After a two-year stint as an Army clerk, he worked for six years as a director at a Texas residential school for people with developmental disabilities, and he began freelance cartooning.

Barsotti had said that he was always a doodler, which wasn’t “considered a plus” in his younger years. But he had long dreamed of becoming a cartoonist, and when he moved to Kansas City to take a greeting-card job at Hallmark, he continued his freelance cartooning.

After several years at Hallmark, Barsotti moved to New York in the late 1960s and was named the cartoon editor of The Saturday Evening Post, but the magazine stopped publishing in 1969. In 1970, he became a staff cartoonist for The New Yorker.

Married with children, Barsotti moved back to Kansas City because it was a “more manageable” place to raise a family.

He had four children with his first wife: Kerry Scott of Kansas City, Wendy Barsotti of Lawrence, Susan Woodward of Overland Park and Michael Barsotti of Kansas City. He and Ramoth were married in 1978, and Barsotti adopted Ramoth’s daughter, Jean. She lives in Kansas City.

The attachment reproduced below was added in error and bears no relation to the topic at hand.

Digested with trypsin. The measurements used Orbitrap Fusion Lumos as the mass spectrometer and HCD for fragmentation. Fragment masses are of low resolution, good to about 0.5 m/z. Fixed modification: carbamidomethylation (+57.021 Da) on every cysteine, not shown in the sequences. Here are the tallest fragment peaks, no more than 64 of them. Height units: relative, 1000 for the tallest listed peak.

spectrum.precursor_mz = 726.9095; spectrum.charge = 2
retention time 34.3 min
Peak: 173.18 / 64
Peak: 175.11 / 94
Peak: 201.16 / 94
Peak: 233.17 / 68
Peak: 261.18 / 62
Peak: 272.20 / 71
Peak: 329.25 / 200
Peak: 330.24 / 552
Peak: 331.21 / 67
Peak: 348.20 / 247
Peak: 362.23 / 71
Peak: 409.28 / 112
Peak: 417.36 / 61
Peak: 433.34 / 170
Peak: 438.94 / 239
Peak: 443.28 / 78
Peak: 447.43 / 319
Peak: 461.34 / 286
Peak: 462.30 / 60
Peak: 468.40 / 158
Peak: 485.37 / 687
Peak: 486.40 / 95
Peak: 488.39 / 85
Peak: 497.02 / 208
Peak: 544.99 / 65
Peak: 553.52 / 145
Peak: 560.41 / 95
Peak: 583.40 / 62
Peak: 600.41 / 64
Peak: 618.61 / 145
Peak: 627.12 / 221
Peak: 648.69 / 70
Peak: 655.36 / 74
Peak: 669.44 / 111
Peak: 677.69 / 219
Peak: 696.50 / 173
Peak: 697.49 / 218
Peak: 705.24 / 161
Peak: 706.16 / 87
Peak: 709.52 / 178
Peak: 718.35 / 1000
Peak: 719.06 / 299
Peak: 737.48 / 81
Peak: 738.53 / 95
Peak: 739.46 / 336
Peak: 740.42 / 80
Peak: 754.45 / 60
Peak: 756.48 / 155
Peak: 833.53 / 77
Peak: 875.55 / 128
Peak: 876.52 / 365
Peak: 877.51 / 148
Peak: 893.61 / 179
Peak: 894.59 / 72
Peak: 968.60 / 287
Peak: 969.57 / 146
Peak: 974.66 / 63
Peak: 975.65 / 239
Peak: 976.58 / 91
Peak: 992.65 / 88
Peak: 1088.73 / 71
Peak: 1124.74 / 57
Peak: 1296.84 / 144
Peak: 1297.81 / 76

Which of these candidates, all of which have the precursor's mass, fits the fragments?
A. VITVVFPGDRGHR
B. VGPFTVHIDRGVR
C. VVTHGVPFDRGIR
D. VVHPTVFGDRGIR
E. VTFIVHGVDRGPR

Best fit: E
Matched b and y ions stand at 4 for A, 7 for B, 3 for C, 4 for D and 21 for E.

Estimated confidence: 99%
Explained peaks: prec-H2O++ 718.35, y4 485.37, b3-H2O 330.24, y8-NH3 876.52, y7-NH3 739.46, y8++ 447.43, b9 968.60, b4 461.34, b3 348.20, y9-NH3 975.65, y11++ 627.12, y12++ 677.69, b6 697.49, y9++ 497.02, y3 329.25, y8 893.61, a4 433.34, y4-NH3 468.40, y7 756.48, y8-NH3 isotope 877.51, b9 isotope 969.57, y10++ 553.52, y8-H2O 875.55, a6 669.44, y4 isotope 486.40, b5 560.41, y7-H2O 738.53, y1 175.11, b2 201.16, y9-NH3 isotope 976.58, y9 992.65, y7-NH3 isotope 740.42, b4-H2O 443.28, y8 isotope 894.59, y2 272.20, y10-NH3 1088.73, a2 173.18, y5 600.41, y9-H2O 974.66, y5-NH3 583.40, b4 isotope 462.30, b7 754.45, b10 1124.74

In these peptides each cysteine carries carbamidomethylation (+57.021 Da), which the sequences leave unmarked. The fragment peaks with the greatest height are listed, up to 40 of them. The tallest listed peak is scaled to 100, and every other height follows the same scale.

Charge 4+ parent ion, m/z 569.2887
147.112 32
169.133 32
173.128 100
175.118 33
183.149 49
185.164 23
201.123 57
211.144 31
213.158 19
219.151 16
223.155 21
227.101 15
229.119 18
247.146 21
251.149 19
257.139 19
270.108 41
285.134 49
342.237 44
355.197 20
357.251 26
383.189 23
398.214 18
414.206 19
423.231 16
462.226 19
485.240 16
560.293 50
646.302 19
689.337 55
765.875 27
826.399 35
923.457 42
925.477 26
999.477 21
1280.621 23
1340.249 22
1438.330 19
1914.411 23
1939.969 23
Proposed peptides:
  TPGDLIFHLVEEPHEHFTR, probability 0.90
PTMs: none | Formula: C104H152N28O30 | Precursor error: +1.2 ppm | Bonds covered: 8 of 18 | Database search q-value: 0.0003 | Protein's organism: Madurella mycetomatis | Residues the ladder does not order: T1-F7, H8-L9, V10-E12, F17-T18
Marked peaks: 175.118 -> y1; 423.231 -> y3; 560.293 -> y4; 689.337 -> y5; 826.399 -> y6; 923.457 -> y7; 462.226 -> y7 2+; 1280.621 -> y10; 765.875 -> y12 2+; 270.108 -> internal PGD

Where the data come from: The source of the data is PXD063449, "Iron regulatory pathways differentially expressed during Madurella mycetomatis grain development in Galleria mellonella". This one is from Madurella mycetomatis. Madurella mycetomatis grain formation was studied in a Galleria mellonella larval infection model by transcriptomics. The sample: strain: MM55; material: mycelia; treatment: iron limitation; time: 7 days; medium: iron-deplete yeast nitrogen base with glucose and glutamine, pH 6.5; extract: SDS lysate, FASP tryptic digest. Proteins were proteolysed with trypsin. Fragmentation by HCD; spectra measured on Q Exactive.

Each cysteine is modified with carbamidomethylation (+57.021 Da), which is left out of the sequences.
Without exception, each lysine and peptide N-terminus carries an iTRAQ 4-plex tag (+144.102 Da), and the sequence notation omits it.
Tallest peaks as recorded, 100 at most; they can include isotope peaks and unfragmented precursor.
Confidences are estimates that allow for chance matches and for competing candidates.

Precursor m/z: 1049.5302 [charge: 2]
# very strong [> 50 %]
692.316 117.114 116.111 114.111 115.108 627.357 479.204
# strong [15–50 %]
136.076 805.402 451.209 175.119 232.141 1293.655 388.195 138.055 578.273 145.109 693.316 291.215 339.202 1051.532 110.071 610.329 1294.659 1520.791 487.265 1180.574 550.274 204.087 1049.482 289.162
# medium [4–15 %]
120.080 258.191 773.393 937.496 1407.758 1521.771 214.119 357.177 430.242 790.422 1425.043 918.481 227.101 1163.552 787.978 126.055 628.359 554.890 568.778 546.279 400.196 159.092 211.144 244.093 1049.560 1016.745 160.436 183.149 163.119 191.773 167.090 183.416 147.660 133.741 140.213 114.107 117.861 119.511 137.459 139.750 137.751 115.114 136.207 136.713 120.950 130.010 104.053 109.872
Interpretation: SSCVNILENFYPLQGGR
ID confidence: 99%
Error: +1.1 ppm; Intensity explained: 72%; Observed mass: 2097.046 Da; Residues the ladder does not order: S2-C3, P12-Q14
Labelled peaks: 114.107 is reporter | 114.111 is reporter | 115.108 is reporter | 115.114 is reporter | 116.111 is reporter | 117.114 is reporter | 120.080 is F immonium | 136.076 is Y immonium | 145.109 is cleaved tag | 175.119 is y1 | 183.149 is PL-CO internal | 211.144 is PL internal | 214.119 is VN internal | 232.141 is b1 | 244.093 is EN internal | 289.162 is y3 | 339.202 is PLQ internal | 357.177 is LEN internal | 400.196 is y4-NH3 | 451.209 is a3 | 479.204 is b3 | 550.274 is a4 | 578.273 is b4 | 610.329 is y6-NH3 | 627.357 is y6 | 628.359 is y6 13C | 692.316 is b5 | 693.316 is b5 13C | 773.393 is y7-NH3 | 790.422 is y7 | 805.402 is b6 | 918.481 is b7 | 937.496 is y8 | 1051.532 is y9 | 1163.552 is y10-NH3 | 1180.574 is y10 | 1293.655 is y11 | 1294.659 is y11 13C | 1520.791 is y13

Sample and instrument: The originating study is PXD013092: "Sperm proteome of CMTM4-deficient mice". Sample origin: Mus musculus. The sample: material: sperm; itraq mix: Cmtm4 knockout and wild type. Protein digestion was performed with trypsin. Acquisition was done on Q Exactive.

A 2007 article in The Star noted that Barsotti was a shy man who wasn’t active in local literary and artistic groups.

“Nobody will have me,” he deadpanned.

Yet that year he appeared with other authors at a fundraising event, Rare Conversations, for the Johnson County Library Foundation. He participated in other such events, including for Share Our Strength to raise money for hunger relief.

Barsotti also donated cartoons for charitable fundraising, including for KCPT public television and Operation Breakthrough.

“Pretty much whenever anybody asked,” Scott said.

Through the years, Barsotti and his cartoons found national and international acclaim.

In 1986, Barsotti told the Chicago Tribune about an incident a year earlier: Patrick Buchanan, then President Reagan’s newly named communications director, asked for an autographed original of a Barsotti New Yorker cartoon that featured Buchanan.

Barsotti declined, even after Buchanan wrote a letter to him on White House stationery: “It would be much appreciated and would hang in a place of honor either at my residence or in my office — for Sam Donaldson to see. If not, thanks for — as the President might put it — making my day.”